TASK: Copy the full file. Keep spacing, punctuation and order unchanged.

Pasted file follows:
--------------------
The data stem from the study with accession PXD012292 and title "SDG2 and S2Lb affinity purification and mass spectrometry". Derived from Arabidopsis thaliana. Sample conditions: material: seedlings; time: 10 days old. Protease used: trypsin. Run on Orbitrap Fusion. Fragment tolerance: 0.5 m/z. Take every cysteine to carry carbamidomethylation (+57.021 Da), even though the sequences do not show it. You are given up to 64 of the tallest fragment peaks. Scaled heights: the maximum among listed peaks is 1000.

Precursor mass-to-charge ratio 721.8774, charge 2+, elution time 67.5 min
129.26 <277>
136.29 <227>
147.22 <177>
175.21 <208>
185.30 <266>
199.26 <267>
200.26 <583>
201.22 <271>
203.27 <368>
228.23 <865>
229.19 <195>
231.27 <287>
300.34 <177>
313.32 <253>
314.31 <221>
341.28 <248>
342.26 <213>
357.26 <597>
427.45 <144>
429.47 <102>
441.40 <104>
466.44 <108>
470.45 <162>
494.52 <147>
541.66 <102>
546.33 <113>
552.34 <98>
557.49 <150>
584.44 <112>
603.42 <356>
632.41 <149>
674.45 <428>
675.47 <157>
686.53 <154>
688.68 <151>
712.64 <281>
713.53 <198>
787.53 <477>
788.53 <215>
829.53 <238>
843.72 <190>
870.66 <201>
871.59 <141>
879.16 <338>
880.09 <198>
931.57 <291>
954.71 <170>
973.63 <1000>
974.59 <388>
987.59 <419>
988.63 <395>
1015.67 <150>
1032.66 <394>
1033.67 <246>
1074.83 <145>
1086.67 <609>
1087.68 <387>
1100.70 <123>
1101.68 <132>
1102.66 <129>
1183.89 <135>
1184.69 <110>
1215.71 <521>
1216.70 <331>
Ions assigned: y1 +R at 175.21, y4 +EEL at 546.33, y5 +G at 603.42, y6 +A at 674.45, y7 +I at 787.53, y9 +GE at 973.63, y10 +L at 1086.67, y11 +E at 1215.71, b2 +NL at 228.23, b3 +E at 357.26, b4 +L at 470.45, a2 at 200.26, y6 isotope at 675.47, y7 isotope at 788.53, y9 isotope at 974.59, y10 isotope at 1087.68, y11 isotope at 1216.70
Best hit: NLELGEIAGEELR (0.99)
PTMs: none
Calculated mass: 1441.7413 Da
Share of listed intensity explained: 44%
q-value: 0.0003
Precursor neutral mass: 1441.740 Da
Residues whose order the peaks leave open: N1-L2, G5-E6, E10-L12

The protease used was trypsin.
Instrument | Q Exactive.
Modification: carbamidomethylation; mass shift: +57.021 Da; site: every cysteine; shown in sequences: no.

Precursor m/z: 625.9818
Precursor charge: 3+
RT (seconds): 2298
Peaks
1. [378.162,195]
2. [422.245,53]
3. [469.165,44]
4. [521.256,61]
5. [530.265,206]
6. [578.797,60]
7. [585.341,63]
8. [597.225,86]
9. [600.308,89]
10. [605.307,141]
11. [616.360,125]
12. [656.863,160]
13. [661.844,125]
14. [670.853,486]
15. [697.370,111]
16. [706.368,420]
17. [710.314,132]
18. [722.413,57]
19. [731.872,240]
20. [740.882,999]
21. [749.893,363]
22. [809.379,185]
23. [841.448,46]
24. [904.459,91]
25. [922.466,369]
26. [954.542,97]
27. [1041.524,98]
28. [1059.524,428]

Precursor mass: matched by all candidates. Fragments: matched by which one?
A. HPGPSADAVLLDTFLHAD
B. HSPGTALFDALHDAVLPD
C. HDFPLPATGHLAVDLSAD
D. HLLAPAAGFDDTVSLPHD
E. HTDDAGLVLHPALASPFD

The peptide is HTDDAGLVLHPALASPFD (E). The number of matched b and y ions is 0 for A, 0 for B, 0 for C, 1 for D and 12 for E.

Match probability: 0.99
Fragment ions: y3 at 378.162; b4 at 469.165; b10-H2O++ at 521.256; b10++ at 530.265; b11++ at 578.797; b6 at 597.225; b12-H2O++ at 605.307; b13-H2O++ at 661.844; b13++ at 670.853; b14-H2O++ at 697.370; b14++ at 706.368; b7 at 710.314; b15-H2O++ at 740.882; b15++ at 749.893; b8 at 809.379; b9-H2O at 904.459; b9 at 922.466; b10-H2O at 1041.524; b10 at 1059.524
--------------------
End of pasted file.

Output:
The data stem from the study with accession PXD012292 and title "SDG2 and S2Lb affinity purification and mass spectrometry". Derived from Arabidopsis thaliana. Sample conditions: material: seedlings; time: 10 days old. Protease used: trypsin. Run on Orbitrap Fusion. Fragment tolerance: 0.5 m/z. Take every cysteine to carry carbamidomethylation (+57.021 Da), even though the sequences do not show it. You are given up to 64 of the tallest fragment peaks. Scaled heights: the maximum among listed peaks is 1000.

Precursor mass-to-charge ratio 721.8774, charge 2+, elution time 67.5 min
129.26 <277>
136.29 <227>
147.22 <177>
175.21 <208>
185.30 <266>
199.26 <267>
200.26 <583>
201.22 <271>
203.27 <368>
228.23 <865>
229.19 <195>
231.27 <287>
300.34 <177>
313.32 <253>
314.31 <221>
341.28 <248>
342.26 <213>
357.26 <597>
427.45 <144>
429.47 <102>
441.40 <104>
466.44 <108>
470.45 <162>
494.52 <147>
541.66 <102>
546.33 <113>
552.34 <98>
557.49 <150>
584.44 <112>
603.42 <356>
632.41 <149>
674.45 <428>
675.47 <157>
686.53 <154>
688.68 <151>
712.64 <281>
713.53 <198>
787.53 <477>
788.53 <215>
829.53 <238>
843.72 <190>
870.66 <201>
871.59 <141>
879.16 <338>
880.09 <198>
931.57 <291>
954.71 <170>
973.63 <1000>
974.59 <388>
987.59 <419>
988.63 <395>
1015.67 <150>
1032.66 <394>
1033.67 <246>
1074.83 <145>
1086.67 <609>
1087.68 <387>
1100.70 <123>
1101.68 <132>
1102.66 <129>
1183.89 <135>
1184.69 <110>
1215.71 <521>
1216.70 <331>
Ions assigned: y1 +R at 175.21, y4 +EEL at 546.33, y5 +G at 603.42, y6 +A at 674.45, y7 +I at 787.53, y9 +GE at 973.63, y10 +L at 1086.67, y11 +E at 1215.71, b2 +NL at 228.23, b3 +E at 357.26, b4 +L at 470.45, a2 at 200.26, y6 isotope at 675.47, y7 isotope at 788.53, y9 isotope at 974.59, y10 isotope at 1087.68, y11 isotope at 1216.70
Best hit: NLELGEIAGEELR (0.99)
PTMs: none
Calculated mass: 1441.7413 Da
Share of listed intensity explained: 44%
q-value: 0.0003
Precursor neutral mass: 1441.740 Da
Residues whose order the peaks leave open: N1-L2, G5-E6, E10-L12

The protease used was trypsin.
Instrument | Q Exactive.
Modification: carbamidomethylation; mass shift: +57.021 Da; site: every cysteine; shown in sequences: no.

Precursor m/z: 625.9818
Precursor charge: 3+
RT (seconds): 2298
Peaks
1. [378.162,195]
2. [422.245,53]
3. [469.165,44]
4. [521.256,61]
5. [530.265,206]
6. [578.797,60]
7. [585.341,63]
8. [597.225,86]
9. [600.308,89]
10. [605.307,141]
11. [616.360,125]
12. [656.863,160]
13. [661.844,125]
14. [670.853,486]
15. [697.370,111]
16. [706.368,420]
17. [710.314,132]
18. [722.413,57]
19. [731.872,240]
20. [740.882,999]
21. [749.893,363]
22. [809.379,185]
23. [841.448,46]
24. [904.459,91]
25. [922.466,369]
26. [954.542,97]
27. [1041.524,98]
28. [1059.524,428]

Precursor mass: matched by all candidates. Fragments: matched by which one?
A. HPGPSADAVLLDTFLHAD
B. HSPGTALFDALHDAVLPD
C. HDFPLPATGHLAVDLSAD
D. HLLAPAAGFDDTVSLPHD
E. HTDDAGLVLHPALASPFD

The peptide is HTDDAGLVLHPALASPFD (E). The number of matched b and y ions is 0 for A, 0 for B, 0 for C, 1 for D and 12 for E.

Match probability: 0.99
Fragment ions: y3 at 378.162; b4 at 469.165; b10-H2O++ at 521.256; b10++ at 530.265; b11++ at 578.797; b6 at 597.225; b12-H2O++ at 605.307; b13-H2O++ at 661.844; b13++ at 670.853; b14-H2O++ at 697.370; b14++ at 706.368; b7 at 710.314; b15-H2O++ at 740.882; b15++ at 749.893; b8 at 809.379; b9-H2O at 904.459; b9 at 922.466; b10-H2O at 1041.524; b10 at 1059.524